On the way, we stopped in El Rosario to find the aguas termales (hot springs). After a lot of asking for directions and circumventing a construction zone on foot, we hiked about an hour out of the town down to a river, only to discover that the nearby hot springs were actually just a tiny trickle of water funneled into a concrete pool about four feet by three feet. We were entertained and took pictures.

On the way back up the mountain, we got caught in an afternoon rainstorm and got completely soaked. I was lucky to be with super laid-back, flexible ladies that weren't bothered one bit. We hiked back to our car in the downpour, much to the amusement of the locals who smiled and laughed at us as we walked by.

We got to our hotel, the Perkin Lenca, and got keys to our bungalow. It was super nice and pretty spacious, with free bottled water and a hammock on the porch. We cleaned up and headed to dinner in the main building - it was delicious and inexpensive.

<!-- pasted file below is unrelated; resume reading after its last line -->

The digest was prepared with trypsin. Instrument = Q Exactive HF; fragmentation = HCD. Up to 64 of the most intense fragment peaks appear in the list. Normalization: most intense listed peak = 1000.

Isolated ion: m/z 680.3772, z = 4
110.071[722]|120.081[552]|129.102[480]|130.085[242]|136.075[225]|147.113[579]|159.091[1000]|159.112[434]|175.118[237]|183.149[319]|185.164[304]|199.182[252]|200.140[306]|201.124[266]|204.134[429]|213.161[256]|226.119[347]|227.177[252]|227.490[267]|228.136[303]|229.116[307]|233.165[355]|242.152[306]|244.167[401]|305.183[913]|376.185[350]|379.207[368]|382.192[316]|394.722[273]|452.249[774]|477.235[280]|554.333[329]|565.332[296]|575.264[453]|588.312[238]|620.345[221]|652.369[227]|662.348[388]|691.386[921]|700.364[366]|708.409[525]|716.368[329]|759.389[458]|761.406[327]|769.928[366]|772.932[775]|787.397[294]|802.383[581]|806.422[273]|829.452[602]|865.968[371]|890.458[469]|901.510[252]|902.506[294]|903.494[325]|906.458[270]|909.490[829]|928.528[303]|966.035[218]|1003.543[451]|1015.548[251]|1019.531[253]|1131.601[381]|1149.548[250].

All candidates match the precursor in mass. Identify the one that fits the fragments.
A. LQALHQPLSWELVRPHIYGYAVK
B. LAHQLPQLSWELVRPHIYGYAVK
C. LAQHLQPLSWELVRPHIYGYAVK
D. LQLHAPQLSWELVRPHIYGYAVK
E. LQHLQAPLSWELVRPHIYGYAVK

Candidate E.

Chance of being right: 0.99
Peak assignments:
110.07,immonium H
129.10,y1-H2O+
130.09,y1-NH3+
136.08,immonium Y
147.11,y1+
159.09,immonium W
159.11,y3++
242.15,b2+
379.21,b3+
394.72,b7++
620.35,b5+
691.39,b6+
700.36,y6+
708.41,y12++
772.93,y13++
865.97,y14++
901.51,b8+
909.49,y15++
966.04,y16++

Our hot breakfast was included the next morning; we ate and booked a guide to come pick us up for what we thought would be a few hours of hiking on the Llano del Muerto and Bailadero del Diablo. Our guide arrived, and there was quite a bit of confusion as to how long we were going to be hiking and where we wanted to go, etc. There was a particular waterfall we were interested in seeing, and Carolyn and I did our best to convey in Spanish the fact that we wanted to do a long hike to get there. We thought we had it all figured out, but our guide Rafael apparently had other ideas about how long we'd be hiking and drove us about 30 minutes from the hotel to the entry point for a 3 minute hike to the waterfall. Hmm.

After discussing with Rafael the fact that we were very confused about our agreed price of $50 for a 3 minute hike, we decided to use him as transport to the Cerro de Perquín, a hill/mountain that the guerrillas utilized during the war and the place where the war museum was located. We drove about 30 minutes from our waterfall to the hill and hiked up about 30 minutes while Rafael told us all about the guerrillas and how they used the hill. He turned out to be a former guerrilla fighter, and he showed us all sorts of things like plants they ate for survival and places where bombs had impacted the side of the mountain. It turned out to be a great tour with a lot of good information.